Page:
About a year ago, a Californian company started crowdfunding for the Smalt - a 'smart salt dispenser.' It streams music, helps you monitor your salt intake, and can even set the mood with muted, romantic lighting. It potentially even dispenses salt.
How does it do all of these wondrous things?
By being hooked up to your smartphone, and controllable through Amazon's Alexa voice activation.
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This makes it part of the burgeoning field of products that make up the so-called Internet of Things (IOT). The Internet of Things is a term to describe a range of interconnected devices that get hooked up to both the wifi network, and each other, and then they communicate.
It's your smartphone, your smartwatch; you can even connect your scales and mirror, and ask Siri or Alexa to play you music or read you the news. It apparently makes life more convenient, somehow. But products like this can also cause serious concerns for cybersecurity experts and technicians, because they can open up all sorts of unintended vulnerabilities.
"Why on heaven's earth would you need that?" asked Dr Christian Probst, the director of Unitec's High Technology Transdisciplinary Research Network, when he heard about the Smalt for the first time. He says his colleagues have always been aware of the threats that can be leveraged through IOT devices because they're generally not well protected, but those concerns haven't necessarily filtered down to the general public.
Part of the reason why a device like this is so attractive to consumers is because it can network up to other devices in a wide range of ways. But it's precisely that networking that makes IOT devices vulnerable. You might not mind if a hacker can gain access to your salt shaker (unless you're particularly worried about cholesterol) , but if that hacker can use that connection to gain access to other devices - like a smartphone in which you also have emails, a banking app and personal photos - then that's a lot more concerning.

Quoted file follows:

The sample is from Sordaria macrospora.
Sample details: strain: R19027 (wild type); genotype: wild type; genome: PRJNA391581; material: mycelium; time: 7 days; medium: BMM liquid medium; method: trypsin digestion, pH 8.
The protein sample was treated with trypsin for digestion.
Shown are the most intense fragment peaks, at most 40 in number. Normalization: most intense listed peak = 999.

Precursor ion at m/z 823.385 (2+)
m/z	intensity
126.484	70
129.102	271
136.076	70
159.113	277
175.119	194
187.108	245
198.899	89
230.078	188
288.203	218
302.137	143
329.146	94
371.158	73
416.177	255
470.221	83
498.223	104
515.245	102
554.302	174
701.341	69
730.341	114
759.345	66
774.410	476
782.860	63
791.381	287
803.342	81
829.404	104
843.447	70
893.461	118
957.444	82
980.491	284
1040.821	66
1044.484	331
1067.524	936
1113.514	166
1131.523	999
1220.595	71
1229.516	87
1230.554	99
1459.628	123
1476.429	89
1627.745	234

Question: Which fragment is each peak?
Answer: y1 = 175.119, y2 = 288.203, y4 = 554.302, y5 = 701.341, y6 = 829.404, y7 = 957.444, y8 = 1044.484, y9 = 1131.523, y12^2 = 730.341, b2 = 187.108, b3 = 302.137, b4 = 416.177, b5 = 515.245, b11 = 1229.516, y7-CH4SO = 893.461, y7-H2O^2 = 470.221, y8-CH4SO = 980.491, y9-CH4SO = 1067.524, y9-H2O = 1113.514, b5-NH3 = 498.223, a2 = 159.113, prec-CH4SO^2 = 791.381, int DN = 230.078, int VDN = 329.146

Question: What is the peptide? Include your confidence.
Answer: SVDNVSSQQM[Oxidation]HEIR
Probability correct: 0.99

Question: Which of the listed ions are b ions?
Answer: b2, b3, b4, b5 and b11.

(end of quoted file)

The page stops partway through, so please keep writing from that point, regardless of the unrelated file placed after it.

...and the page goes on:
Organisations are being forced to become more aware of these vulnerabilities in device networking as well. An infamous example of this came from the USA, where a casino installed a 'smart fish tank,' which was connected to the internet so that water temperature and salinity could be monitored, and fish feeding could happen automatically. Unfortunately, hackers exploited that connection through a vulnerability in the thermostat, and managed to slip away with 10 gigabytes of the casino's data.
They're questions that businesses, government departments and other organisations will increasingly have to grapple with. An enormous amount of data is now stored by all sorts of places, from mailing lists, to bank and credit card details, to names, addresses and phone numbers. Sometimes the data breaches reveal information that nobody would want in the public domain, such as in 2012 when more than a million credit card numbers were put at risk after a hack of US payment processing firm Global Payments. And sometimes, like in the case of the notorious infidelity website Ashley Madison, simply being among the email addresses released was enough to cause some users significant embarrassment.